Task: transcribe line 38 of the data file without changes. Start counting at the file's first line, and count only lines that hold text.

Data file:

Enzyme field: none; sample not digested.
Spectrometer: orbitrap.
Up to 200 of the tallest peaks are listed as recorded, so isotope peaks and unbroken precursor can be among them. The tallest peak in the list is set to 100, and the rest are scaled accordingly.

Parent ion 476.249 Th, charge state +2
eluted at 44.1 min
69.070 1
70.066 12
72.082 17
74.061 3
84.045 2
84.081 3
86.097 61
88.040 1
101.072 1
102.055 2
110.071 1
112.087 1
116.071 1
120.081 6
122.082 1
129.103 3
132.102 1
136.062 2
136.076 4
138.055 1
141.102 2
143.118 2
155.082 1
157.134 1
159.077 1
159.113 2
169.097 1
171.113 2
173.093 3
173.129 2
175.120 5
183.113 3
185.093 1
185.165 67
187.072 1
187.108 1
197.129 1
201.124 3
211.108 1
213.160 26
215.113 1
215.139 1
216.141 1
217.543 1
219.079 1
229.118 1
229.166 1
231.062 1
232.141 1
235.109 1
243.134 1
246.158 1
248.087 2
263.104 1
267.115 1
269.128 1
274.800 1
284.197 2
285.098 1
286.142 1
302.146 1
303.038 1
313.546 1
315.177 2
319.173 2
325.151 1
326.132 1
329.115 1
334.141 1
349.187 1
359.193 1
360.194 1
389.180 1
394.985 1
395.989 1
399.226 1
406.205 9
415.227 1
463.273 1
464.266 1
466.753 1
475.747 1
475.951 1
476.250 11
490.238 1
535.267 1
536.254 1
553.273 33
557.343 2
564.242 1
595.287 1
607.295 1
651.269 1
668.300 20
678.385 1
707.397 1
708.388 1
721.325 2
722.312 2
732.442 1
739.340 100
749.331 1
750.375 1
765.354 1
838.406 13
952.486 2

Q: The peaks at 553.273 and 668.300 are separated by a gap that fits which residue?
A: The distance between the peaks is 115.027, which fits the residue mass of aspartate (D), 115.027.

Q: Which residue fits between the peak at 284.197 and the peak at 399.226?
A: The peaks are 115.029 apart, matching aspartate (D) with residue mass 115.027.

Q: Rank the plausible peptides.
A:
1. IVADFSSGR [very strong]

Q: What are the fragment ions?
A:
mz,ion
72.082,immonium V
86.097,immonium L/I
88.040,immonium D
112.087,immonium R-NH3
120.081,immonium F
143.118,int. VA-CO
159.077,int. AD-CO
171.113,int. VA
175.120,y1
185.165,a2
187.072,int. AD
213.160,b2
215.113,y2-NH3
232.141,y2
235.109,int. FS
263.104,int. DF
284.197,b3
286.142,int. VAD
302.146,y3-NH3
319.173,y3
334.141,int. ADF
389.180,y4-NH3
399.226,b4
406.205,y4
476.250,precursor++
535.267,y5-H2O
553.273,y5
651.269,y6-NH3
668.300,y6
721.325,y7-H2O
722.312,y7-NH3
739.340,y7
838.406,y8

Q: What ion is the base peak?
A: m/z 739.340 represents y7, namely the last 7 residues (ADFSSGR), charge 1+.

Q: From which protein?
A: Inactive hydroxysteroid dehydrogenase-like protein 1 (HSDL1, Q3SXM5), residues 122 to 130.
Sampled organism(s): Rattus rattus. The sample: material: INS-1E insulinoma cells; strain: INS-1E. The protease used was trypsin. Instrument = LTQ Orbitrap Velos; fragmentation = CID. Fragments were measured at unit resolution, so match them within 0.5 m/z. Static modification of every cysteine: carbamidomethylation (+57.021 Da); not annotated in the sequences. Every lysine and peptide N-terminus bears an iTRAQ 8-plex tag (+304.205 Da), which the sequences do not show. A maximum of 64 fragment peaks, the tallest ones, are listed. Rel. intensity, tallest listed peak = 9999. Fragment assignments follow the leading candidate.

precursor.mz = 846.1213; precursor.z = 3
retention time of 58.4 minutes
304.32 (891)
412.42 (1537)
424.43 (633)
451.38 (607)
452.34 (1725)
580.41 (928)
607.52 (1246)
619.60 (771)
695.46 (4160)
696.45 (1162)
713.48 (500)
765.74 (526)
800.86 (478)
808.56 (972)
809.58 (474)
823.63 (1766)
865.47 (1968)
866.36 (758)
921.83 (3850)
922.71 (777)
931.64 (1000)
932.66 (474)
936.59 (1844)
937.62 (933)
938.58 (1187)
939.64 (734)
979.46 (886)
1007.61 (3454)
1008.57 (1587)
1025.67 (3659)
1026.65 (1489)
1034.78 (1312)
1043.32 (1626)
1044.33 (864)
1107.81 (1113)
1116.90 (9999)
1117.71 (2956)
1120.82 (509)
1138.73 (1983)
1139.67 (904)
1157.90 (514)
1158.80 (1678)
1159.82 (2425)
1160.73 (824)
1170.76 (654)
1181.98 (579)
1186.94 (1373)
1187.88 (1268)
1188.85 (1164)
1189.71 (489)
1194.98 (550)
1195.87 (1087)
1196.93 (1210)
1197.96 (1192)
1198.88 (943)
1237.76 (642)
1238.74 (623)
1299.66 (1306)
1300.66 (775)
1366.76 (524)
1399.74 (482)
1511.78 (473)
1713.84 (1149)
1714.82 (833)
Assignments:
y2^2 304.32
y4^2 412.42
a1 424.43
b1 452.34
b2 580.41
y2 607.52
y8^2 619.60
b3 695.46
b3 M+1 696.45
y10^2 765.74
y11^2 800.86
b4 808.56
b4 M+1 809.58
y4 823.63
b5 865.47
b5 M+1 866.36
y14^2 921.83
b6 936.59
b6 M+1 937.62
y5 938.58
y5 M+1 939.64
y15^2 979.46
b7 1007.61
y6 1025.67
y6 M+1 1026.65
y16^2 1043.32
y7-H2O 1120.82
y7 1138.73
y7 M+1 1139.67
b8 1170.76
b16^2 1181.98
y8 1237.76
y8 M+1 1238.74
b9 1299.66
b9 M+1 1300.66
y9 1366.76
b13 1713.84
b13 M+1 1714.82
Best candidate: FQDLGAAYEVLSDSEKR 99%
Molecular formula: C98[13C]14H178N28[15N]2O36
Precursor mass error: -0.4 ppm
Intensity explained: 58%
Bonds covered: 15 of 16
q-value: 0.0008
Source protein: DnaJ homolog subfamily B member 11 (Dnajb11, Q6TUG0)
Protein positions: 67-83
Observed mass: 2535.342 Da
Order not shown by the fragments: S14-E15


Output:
185.093 1